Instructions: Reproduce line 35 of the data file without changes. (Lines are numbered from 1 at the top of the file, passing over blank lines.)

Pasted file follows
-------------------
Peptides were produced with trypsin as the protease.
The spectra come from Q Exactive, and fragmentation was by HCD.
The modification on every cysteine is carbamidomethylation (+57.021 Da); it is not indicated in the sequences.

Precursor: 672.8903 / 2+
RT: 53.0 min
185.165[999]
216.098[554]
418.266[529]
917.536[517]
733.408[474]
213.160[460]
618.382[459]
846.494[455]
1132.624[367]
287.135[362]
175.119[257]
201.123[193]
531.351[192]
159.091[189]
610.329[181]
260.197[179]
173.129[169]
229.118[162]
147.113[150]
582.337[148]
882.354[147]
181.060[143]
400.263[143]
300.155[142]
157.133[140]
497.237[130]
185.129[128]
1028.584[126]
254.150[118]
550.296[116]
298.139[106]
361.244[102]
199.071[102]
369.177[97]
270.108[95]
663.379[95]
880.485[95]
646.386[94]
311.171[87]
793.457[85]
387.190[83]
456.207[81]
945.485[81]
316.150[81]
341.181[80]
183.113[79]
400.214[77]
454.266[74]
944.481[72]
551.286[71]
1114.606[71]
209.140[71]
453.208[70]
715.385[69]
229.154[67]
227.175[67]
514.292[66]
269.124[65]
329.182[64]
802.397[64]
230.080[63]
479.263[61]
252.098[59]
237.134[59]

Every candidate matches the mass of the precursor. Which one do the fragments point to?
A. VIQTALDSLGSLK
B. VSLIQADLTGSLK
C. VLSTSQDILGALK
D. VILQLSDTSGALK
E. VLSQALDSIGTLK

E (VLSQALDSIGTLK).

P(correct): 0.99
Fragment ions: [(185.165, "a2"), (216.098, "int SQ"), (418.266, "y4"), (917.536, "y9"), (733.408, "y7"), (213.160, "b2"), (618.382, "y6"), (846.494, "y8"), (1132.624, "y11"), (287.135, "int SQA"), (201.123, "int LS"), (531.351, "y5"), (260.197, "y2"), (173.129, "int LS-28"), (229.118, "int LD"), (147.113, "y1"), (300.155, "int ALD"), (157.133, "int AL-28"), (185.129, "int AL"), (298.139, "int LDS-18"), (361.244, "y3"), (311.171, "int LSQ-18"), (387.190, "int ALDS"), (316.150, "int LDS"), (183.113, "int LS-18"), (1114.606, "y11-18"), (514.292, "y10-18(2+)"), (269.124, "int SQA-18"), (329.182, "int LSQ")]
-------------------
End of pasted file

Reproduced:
550.296[116]